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NextVG.com Guest editorial

 

Call of Duty, one of the most successful video game franchises in recent years catering to 40 million monthly active players across all of the Call of Duty titles, with 10 million Call of Duty: Elite users and 2 million paying annual members.

With 9 major console/PC releases, an upcoming title ‘Call of Duty: Ghosts’ and an ever increasing audience, what more could the Call of Duty franchise potentially deliver?
Let’s run through some of the bigger ideas from the Call of Duty community:

Engine:

Many Call of Duty players have expressed their desire for an overhaul to the Call of Duty engine as opposed to “refreshes” or “upgrades”. Call of Duty is popular for it’s gameplay and mechanics – it’s one of those games whereby you can pick up the controller at your local game store and get right in to the action.
Get enough practice and you’ll evolve as a player, improve your profile statistics, build upon your arsenal of weapons and earn weapon upgrades.

With each Call of Duty release, refinements and graphical improvements are made across the board from textures and lighting to the detail of your players hand. The question to ask here is – why fix what ain’t broken?
It’s fair to say that a total overhaul of the engine will be due at some point further down the road (and these take years of development by the way!) but until then, the current engine continues to deliver one of the smoothest first person gaming experiences at 60fps!

Standalone Zombies Game:

Zombies, probably one of the biggest success stories of Call of Duty. It’s built a major following, YouTuber’s dedicate to the task of finding easter eggs, and an ever evolving storyline that people enjoy. If DLC releases are anything to go by, Call of Duty fans can’t get enough of Zombies, and would probably go as far as to buy a Zombies only Call of Duty title.

The potential for a Zombies only Call of Duty is, well, huge. With a development team dedicated to constructing the story, maps/world, weapons and easter eggs, it would open the door to limitless possibilities – throw in some community involvement and you’re looking at a game with endless replay value.
Larger worlds, more players in multiplayer, new weapons, an ever evolving world that everyone has an impact on, spaceships, there is so much that could be achieved. Plus, with more system resources and less limitations with upcoming next generation hardware, there really is no excuse to go crazy with an already unique addition to Call of Duty.

Execution is certainly up for debate however, 2 separate Call of Duty titles to buy each year is certainly a dangerous concept, at the very least for your wallet, and Activision wouldn’t want to drive attention away from the main Call of Duty title itself. With next generation consoles on the way including bigger storage capacities, having players download the Zombies addition as “DLC” is certainly a possibility as opposed to selling a completely separate title.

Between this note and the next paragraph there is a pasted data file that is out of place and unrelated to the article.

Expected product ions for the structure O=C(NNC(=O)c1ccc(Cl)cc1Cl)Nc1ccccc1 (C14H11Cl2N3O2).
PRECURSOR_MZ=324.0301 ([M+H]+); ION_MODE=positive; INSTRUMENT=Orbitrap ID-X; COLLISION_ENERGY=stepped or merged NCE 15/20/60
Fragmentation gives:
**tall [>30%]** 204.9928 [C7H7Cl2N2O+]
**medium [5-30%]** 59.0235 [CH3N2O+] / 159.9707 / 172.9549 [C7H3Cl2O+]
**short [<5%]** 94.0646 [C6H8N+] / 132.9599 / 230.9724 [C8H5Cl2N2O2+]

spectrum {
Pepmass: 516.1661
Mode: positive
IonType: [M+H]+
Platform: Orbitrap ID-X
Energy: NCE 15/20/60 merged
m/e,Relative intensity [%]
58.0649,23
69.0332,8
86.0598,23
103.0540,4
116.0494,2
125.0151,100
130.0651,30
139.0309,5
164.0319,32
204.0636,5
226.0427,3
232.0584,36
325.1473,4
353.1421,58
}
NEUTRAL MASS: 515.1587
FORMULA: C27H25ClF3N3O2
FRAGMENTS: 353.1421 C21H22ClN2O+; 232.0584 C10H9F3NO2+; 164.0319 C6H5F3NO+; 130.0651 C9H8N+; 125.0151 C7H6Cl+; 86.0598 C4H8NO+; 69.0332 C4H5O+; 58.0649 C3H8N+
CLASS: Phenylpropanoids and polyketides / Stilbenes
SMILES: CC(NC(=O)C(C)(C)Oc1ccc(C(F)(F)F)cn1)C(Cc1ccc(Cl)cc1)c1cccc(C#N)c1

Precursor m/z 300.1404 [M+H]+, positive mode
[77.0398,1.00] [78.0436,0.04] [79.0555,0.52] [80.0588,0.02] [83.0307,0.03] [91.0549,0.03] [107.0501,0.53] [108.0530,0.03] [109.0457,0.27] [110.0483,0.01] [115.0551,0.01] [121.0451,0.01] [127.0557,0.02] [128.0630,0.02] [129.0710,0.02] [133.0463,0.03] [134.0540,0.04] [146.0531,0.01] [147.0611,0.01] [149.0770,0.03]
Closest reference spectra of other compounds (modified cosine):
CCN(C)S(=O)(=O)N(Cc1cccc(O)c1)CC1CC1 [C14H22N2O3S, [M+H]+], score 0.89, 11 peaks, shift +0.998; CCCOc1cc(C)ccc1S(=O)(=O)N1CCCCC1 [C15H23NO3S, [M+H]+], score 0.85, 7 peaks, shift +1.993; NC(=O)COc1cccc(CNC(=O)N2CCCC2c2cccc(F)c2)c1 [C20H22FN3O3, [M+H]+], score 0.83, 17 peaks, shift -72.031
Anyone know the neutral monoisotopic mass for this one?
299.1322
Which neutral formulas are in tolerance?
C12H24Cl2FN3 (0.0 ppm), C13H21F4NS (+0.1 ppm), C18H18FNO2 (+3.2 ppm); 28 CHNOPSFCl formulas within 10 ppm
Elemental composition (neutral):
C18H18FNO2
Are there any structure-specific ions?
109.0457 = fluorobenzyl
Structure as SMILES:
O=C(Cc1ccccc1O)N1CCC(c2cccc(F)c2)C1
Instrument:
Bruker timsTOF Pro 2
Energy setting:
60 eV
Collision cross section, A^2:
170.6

More Guns:

The Xbox 360 and Playstation 3 are 8 years old, yes, 8! The hardware in these machines is considerably outdated, therefore the burden of adding additional weapons and any other extras is simply impossible when trying to deliver a smooth gaming experience at 60fps. It’s been covered numerous times in the past by Call of Duty developers, these systems simply cannot deal with it.

As mentioned earlier in this post, there’s finally light at the end of the tunnel, and by that I mean the Xbox One and Playstation 4. With the upgraded hardware, these issues will be a thing of the past. In fact some developers are saying they don’t know what to do with all the power available – that’s a very good problem to have!

Lag Compensation / Dedicated Servers:

All games lag, it’s the nature of the internet. You may not notice it, you may not experience it, but you’re lagging in every game you play, and so is everyone else. The internet is a wonderful creation where we can communicate with each other from every corner of the earth, but the quality of people’s connections and their distance to you is just a drop in the ocean behind the technicalities of lag.

How this lag impacts players in a Call of Duty match is very much down to the developers and mechanics of the particular game you’re playing – in this instance, Call of Duty. To try and combat the delays in connection between players of a Call of Duty match, they introduce a system called ‘Lag Compensation’.

Here’s an example of just what Lag Compensation does as posted on the Call of Duty Forums:

Lag compensation IS NOT the throttling of a connection so everyone is playing “on the same level”. It’s the prediction of a players location to make up for the time lost during the physical transfer of packets from one’s PS3 to the server(host). For instance:

At 10.5 seconds you shoot someone at point ‘A’ and that information is sent to the server
At 10.6 seconds the information arrives at the server and the information is processed by the server, the target has now moved to point ‘B’
Lag comp kicks in and rewinds the time back to 10.5 seconds when the target is at ‘A’ to determine whether or not the target was hit

Lag Compensation is a complicated system, and due to the hundreds/thousands of variables it’s impossible to solve.

Dedicated Servers I hear you say? There’s no denying this will improve the overall multiplayer experience and reduce the impact of lag even further, but many people have forgotten the cost element. With hundreds of thousands of people playing Call of Duty at any given time, it’s simply not a sustainable option. Rent-a-Server option anyone?

What are your thoughts?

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